The audit resulted in six major categorical findings, according to the state auditor. Those findings included allegations suggesting:
1. UDC failed to adequately learn from inappropriate activities that occurred at the Daggett County Jail.
2. UDC’s monitoring of contract jails is wholly inadequate.
3. “IPP does not adequately track and resolve concerns identified at contract jails.
4. “UDC operated without jail standards.
5. “UDC cannot adequately judge how effective IPP is at accomplishing its mission” and
6. “UDC Internal Audit Bureau does not prioritize IPP’s significant risk factors.”
State Auditor John Dougall commented: UDC has not “adequately learned from [previous issues] and improved its oversight of IPP, and IPP did not adequately improve its monitoring of contracted facilities.”
The most troubling problems were discovered at the now-closed Daggett County Jail. According to The Salt Lake City Tribune, “Corrections did not detect problems such as guards torturing inmates until they were so apparent that the department removed all 80 inmates it housed there.”
Additional concerns were found across the board in several of Utah’s contracted jails, which house 20 percent of the state’s prisoners.
The most serious incidents were identified as having taken place at Daggett. The original investigative findings were presented to IPP’s director and also to IPP staff.
However, according to the Tribune, “even after discovering what went on at Daggett County, the [UDC] failed to employ monitoring methods that would increase the likelihood of detecting and preventing similar inappropriate activities at other county jails.” Then-Daggett County Sheriff Jerry Jorgensen, responsible for oversight at the time of the noted infractions, eventually pleaded guilty to related crimes, as did four of his deputies.
The audit said there existed an environment pervasive with inappropriate relationships between prisoners and staff, and cited a multitude of non-sanctioned exchanges for favors.
Allegations of such behavior at Daggett County Jail included prisoners working on personal projects for the benefit of jail employees, such as washing and repairing staff vehicles; undertaking woodworking and refinishing projects on staff personal furniture; installing a pickup truck liner for a staff member, and exchanging favors for access to a staff member’s personal cellphone.
More serious incidents of inappropriate behavior included a guard tasering five prisoners with other staff members present. The guard administering the tasering was a superior on staff at the time of the incident. There existed evidence to support that a staff member stole a Taser belonging to another enforcement agency, and that a staff member actually gave a Taser to a prisoner to scare another employee at the facility. Staff members, it was reported, even tasered each other in the control rooms. Prisoners were pressured not to disclose the incidents.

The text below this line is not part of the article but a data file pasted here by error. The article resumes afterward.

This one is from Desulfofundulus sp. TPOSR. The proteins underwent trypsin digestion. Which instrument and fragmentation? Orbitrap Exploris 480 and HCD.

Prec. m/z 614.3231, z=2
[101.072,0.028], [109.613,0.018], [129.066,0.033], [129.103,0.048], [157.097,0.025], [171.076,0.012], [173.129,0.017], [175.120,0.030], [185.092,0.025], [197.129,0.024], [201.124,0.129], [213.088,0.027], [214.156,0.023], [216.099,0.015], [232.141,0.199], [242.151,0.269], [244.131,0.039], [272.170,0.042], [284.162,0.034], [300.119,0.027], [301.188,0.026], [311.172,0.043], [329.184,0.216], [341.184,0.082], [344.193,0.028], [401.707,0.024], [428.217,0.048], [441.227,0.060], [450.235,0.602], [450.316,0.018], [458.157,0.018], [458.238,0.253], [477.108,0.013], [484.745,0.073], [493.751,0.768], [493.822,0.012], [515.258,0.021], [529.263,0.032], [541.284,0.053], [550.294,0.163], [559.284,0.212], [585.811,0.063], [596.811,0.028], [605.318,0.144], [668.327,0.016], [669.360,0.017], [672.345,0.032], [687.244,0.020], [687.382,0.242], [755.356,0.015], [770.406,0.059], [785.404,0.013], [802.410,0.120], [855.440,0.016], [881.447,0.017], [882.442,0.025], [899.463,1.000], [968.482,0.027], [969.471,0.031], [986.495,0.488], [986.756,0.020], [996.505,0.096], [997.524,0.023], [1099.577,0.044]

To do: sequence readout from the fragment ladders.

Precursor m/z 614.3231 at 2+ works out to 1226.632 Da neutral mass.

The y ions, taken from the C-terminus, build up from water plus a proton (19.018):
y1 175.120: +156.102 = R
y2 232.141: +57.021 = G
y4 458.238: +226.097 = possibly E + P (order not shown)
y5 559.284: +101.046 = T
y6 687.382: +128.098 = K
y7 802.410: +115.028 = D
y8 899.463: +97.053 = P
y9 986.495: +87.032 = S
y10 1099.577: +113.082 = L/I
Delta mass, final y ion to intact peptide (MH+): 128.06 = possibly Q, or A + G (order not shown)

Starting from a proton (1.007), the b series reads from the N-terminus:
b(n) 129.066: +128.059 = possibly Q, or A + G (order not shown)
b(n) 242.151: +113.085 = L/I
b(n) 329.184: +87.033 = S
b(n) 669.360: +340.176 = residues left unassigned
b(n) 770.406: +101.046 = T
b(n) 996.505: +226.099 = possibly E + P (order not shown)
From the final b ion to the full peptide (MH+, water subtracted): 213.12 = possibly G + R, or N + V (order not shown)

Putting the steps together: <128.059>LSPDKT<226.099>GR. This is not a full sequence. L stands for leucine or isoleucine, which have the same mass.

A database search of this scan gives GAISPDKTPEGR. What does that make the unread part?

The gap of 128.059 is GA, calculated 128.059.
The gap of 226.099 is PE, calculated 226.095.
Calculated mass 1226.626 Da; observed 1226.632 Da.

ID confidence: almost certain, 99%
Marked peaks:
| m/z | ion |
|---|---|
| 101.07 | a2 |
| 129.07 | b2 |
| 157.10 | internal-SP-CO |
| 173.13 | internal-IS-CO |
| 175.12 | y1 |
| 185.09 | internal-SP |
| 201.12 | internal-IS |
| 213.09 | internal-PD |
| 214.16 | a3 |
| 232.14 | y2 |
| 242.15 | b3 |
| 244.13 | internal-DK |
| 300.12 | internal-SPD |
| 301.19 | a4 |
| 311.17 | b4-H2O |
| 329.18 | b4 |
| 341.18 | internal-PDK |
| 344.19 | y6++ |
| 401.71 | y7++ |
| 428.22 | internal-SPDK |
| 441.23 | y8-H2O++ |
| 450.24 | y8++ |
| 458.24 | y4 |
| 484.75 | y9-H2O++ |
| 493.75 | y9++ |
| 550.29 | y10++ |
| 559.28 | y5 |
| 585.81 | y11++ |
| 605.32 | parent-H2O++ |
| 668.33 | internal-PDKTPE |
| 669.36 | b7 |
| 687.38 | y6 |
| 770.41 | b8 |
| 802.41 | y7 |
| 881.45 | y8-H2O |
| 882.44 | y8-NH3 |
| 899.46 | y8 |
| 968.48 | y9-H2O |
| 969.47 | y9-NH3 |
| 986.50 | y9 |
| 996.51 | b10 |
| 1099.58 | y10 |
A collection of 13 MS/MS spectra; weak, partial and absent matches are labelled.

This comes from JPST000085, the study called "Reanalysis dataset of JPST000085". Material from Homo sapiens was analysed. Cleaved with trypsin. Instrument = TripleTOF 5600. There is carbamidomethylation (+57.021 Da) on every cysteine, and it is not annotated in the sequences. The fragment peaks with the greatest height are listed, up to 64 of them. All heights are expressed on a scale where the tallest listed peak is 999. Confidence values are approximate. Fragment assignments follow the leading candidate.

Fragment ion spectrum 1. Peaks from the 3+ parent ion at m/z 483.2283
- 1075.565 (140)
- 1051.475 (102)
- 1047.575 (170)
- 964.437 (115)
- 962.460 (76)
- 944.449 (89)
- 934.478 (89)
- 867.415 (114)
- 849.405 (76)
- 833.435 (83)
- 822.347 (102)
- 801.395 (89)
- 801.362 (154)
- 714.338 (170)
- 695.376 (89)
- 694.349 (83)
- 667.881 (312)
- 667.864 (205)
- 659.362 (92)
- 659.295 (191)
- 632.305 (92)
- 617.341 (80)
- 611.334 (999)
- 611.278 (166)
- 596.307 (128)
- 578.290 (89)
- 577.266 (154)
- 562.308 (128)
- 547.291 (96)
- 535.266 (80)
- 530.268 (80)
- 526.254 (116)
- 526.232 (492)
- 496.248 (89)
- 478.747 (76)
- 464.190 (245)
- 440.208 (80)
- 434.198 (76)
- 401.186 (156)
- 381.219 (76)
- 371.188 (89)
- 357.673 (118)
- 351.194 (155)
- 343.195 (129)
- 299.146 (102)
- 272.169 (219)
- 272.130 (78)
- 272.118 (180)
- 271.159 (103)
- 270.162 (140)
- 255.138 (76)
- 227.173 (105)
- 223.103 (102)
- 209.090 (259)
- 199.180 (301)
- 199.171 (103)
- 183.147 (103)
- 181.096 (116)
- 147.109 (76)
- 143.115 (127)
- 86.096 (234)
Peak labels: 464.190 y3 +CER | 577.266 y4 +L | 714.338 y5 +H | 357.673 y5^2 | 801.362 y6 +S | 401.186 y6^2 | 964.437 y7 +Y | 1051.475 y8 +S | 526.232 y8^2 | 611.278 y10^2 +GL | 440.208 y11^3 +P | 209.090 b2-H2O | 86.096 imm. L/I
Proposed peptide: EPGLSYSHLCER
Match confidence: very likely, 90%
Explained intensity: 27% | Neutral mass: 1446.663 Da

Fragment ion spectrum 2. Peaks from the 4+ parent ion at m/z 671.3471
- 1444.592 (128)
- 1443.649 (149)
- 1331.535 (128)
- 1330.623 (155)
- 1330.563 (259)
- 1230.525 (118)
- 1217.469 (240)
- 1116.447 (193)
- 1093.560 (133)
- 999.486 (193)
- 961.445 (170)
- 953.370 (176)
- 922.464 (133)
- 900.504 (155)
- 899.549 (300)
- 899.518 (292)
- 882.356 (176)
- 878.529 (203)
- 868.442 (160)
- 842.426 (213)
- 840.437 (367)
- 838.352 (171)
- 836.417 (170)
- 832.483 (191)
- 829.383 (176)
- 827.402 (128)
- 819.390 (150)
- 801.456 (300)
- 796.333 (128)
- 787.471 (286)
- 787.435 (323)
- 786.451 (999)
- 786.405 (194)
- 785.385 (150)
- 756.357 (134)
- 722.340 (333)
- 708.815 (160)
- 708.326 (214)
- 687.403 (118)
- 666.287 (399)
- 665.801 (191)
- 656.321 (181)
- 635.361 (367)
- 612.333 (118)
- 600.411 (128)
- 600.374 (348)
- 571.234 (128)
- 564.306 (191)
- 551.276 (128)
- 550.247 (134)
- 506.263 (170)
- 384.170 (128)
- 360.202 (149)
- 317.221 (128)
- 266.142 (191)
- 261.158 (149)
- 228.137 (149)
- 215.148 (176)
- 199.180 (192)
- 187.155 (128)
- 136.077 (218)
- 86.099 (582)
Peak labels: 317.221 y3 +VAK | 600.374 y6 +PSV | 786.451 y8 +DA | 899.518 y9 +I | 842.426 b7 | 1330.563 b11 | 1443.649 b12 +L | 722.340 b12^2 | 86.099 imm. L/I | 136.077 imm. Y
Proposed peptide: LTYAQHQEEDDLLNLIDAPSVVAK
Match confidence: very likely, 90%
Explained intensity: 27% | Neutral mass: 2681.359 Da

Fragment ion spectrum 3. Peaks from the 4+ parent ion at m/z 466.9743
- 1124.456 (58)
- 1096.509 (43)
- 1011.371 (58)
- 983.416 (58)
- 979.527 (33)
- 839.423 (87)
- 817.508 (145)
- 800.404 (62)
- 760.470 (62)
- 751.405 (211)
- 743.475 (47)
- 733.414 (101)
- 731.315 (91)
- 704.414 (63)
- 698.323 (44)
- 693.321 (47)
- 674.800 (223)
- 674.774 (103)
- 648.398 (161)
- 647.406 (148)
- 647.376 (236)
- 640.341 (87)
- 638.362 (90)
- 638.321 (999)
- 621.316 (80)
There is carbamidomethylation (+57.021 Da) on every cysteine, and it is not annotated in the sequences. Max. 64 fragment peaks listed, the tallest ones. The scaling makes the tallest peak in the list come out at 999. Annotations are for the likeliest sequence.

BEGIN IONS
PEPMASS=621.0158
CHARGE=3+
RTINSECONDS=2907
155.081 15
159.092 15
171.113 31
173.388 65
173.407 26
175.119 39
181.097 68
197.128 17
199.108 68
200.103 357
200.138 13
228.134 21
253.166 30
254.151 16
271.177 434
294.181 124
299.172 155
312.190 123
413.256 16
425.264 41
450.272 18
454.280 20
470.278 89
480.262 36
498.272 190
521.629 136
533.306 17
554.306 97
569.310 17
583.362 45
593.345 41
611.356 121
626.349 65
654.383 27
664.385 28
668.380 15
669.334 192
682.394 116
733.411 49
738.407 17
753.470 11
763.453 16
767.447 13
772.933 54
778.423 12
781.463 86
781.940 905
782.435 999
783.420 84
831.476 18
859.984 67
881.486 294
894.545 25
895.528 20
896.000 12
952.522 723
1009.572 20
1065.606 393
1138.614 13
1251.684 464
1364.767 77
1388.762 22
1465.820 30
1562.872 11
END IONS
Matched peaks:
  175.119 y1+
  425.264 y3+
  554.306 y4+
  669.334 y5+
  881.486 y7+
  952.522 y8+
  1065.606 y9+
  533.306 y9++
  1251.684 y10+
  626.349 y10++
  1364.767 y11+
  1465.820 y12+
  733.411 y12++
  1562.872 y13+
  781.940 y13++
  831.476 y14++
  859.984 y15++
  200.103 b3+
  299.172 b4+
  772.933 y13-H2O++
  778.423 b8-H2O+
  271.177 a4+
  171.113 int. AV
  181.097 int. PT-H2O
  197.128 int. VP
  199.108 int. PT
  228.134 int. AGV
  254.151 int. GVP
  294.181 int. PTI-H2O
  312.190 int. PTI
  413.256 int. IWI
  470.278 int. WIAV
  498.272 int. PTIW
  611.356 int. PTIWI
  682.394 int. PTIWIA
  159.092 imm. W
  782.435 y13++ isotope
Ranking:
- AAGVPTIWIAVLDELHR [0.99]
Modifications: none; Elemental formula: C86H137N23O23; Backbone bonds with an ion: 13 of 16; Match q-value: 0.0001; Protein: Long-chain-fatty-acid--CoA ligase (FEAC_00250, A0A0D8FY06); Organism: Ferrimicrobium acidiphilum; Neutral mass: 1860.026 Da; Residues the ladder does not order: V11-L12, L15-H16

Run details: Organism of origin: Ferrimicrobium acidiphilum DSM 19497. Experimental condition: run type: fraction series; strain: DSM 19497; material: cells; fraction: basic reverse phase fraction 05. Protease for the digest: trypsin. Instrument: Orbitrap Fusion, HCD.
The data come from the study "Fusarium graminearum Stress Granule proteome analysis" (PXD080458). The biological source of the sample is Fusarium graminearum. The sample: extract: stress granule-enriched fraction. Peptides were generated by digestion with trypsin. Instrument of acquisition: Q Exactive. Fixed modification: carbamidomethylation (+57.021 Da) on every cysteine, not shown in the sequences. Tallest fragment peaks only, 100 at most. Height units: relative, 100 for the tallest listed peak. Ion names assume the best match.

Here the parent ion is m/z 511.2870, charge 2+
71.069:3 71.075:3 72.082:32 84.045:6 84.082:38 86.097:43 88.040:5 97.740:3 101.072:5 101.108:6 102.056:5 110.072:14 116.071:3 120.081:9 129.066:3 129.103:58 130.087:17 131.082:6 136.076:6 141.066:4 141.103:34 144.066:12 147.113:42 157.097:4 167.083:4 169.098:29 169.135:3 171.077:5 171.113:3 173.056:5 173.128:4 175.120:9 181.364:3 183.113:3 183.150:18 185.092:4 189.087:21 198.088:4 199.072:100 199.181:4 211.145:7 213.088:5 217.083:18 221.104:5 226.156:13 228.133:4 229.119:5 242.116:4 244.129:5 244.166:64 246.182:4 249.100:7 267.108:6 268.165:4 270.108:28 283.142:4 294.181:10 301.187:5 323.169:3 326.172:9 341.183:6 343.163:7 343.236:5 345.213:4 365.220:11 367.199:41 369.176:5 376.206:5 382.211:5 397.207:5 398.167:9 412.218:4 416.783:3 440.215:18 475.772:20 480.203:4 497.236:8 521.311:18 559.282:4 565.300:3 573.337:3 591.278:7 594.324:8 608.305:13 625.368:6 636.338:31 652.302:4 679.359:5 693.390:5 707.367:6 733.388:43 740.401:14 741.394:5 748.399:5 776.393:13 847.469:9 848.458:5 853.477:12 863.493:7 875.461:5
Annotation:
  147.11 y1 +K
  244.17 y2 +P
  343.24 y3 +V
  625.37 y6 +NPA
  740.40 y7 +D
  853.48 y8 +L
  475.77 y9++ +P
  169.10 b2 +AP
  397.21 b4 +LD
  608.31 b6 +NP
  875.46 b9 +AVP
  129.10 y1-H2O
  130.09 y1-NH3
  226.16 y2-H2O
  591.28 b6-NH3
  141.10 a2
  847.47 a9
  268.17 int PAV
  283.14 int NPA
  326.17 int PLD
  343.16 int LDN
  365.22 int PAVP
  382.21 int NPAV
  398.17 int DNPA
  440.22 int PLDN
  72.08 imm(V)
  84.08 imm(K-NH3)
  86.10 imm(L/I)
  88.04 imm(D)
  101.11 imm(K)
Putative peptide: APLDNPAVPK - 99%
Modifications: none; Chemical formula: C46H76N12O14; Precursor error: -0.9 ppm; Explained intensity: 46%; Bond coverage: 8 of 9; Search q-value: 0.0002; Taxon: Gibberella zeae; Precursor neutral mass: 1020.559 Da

Finally, the audit uncovered a multitude of staff violations that included employees sleeping on duty, missing mandatory counts, skipping security checks, watching television and playing video games while on duty, and bringing personal dogs to work, then feeding them with county-purchased dog food. The report confirmed that an employee’s dog bit a prisoner, and that there existed a myriad other near-criminal negligence.
At Beaver County Jail, a prisoner escaped in 2007 by scaling a pole in a recreation yard and gaining access to a roof. IPP recommended that razor wire be strategically placed in the area accessed by the prisoner, and that an officer be posted to provide direct observation of the yard while prisoners were present. Yet in July 2014 another prisoner scaled the same pole although he was, this time, impeded by the razor wire.
In November 2018, the report confirmed that another prisoner scaled this same pole and made his escape. Both escapees were recaptured on the same day of their escape attempts, but the incidents appear to indicate that IPP’s suggestions for improved security were either not implemented or not properly monitored.
In a lengthy response to the audit, Mike Haddon, executive director of UDC, detailed recommendations for addressing the problems with IPP and its contracted facilities. He claimed that changes were already underway even before the audit was conducted and that new standards for monitoring by IPP would be implemented.
The director of IPP, according to Haddon, had previously been slated for dismissal; his firing was not in response to the audit.
He concluded by affirming that the recommendations within the audit will result in better management, and adding, “It is the hope of this Department that the findings contained within the Audit do not create a perception that jails in Utah are not operating effectively and safely.”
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